Everlasting Love

Worth Preserving


01 August 2009| No Comments on Everlasting Love     by Sean Chavel


Slow-moving but eventually absorbing. First thing to consider is that there were no Alcoholics Anonymous programs back in 1907. ’Til death do you part must have been a greater quagmire back then, especially to the dependent wives that had to deal with drunk philandering husbands. Everlasting Moments, a slow-moving but emotionally engaging (Swedish film in English subtitles), is about a working class woman who finds salvation in photography, back when cameras were still a rare device. Without that hobby, her life would have disappeared into meaningless oblivion.

Vows of marriage disintegrate immediately for Maria (Maria Heikanen) and Sigfrid Larsson (Mikael Persbrandt), although it is close to impossible to build sympathy for Sigfrid who is abusive when he drinks. When he is not culprit, he is at least indirectly responsible, as to when he brings a boorish friend home who quarrels in their household that leads to Maria breaking up a fight, only to be knocked callously into a wall as a result. The children watch on helplessly.

Sure, there are tender moments initially before they dissolve. Sigfrid, a dockworker, allows his wife to bathe him and tend to his back problems when he comes home exhausted. Those are the days he doesn’t drink. When a union strike puts Sigfrid out of work it leaves him inexorable time to fool around. British immigrants arrive in town to take over Swede jobs which catalyzes violence and strife within town. Sigfrid, while actually removed, uses the excuse of union revolution involvement to stay out all night.  The family becomes desperate for money.

To make ends meet Maria decides to sell a picture camera that she won by lottery before she married Sigfrid. The background story of the camera informs us that Maria and Sigfrid married because of that camera. She had the winning lottery ticket, he put down the money for the ticket. He said that she could only have the camera if she married him.  Strange how an object can knot two incompatible people in permanent matrimonial fate.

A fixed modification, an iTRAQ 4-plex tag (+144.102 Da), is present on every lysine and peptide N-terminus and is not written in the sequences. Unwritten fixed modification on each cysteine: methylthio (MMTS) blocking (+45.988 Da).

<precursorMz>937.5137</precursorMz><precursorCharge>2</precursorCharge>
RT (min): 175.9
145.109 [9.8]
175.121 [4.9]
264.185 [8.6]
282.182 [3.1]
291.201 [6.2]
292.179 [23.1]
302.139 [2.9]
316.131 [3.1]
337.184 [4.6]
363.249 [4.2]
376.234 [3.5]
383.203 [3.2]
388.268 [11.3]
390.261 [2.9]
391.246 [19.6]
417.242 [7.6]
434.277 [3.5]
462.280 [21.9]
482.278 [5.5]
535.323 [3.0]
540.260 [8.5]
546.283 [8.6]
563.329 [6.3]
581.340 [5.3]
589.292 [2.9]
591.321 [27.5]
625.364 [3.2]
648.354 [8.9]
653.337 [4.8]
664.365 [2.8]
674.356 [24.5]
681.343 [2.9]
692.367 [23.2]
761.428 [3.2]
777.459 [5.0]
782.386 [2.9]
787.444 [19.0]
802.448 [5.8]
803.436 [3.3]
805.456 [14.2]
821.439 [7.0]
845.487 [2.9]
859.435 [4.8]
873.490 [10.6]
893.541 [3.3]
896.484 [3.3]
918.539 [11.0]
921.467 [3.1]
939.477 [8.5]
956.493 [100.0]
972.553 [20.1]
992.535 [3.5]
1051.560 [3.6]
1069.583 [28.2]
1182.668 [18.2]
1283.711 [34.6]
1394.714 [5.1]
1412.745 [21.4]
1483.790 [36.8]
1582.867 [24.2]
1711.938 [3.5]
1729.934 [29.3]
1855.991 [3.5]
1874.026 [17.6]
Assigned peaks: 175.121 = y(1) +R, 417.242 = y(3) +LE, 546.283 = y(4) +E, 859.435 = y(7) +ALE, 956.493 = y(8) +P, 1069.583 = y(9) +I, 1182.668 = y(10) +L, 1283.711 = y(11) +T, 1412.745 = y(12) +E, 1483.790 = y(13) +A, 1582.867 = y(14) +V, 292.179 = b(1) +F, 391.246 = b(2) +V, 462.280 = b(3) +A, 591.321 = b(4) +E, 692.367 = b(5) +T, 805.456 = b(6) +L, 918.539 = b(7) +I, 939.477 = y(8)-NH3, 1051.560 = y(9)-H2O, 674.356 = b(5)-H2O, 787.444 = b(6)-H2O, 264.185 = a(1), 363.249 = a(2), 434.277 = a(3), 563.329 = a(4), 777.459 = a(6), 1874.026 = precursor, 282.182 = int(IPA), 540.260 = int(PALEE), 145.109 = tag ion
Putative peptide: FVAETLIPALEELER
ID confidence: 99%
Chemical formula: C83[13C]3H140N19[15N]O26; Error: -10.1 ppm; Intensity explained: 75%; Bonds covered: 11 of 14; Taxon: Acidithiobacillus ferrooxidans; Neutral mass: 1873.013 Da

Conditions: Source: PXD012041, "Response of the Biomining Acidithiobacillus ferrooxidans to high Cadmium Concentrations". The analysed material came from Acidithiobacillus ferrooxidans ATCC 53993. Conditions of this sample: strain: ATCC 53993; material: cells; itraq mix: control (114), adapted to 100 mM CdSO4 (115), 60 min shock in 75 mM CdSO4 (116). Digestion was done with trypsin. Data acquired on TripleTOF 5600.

But now we arrive with Maria offering camera shop owner Sebastian Pedersen (Jesper Christensen) to buy her Contessa model camera. Sebastian doesn’t think Maria should let go of such a fine possession. Sebastian instead teaches Maria how to use it. As she develops her talent she decidedly hides it from her husband. Of course, Sigfrid will become fuming jealous when he eventually finds out that Maria is taking lessons from a camera shop owner. Maria must defend herself.

Time passes on and Sigfrid finds work but doesn’t stop his chauvinistic ways. Maria puts her camera down and commits to her usual work in scrubbing floors. Whenever time allows, Maria visits her camera shop friend. Sebastian, equally smitten by her, offers her a job as an assistant, and she waives the opportunity because she is conditioned to believe she is only good for cleaning floors. She teaches her daughters to scrub floors for the rich. The subtle tragedy of the movie is observing this family to survive on menial work and pass on outside opportunities for sake of an institutionalized mindset.

Heiskanen plays Maria with shameful self-pity alternating with wonder – she is a newly rejuvenated woman when she does allow herself to photograph neighbors and shopkeepers for extra money. Maria is at her acme of happiness when she sells her first print photograph to a newspaper. Then she chastises herself for allowing herself for being a photographer at the expense of adhering to her first duty as a mother. This isn’t a sweeping feel-good way to conduct a story, but for its time and place, it is a believable one. Yet, in a very patient way, it’s poignant watching Maria persevere over the years.

The film is directed by the celebrated Jan Troell whose stellar film “The Emigrants” received Academy Award nominations for Best Picture and Best Director back in 1972. His films are few and far between but typically deal with working class hardships and obscure talents in pastime settings. This film, winner of five Guldbagge Awards (the Swedish Academy Awards) including Best Film, is another highly sensitive effort by Troell that not only makes the mind reconsider but the heart reconsider the mysteries of suppressed passion. Just remember, a patient mind is required.

131 Minutes. Unrated.


Film Cousins: “The Emigrants” (1972); “The Ballad of Little Jo” (1993); “The Wings of the Dove” (1997); “Sweet Land” (2006).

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Sean Chavel

About The Author / Sean Chavel

Sean Chavel is a Hollywood based author and movie reviewer. He is the Executive Director of flickminute.com, a new website that has adapted the movie review site genre by introducing moodbased and movie experience based reviews.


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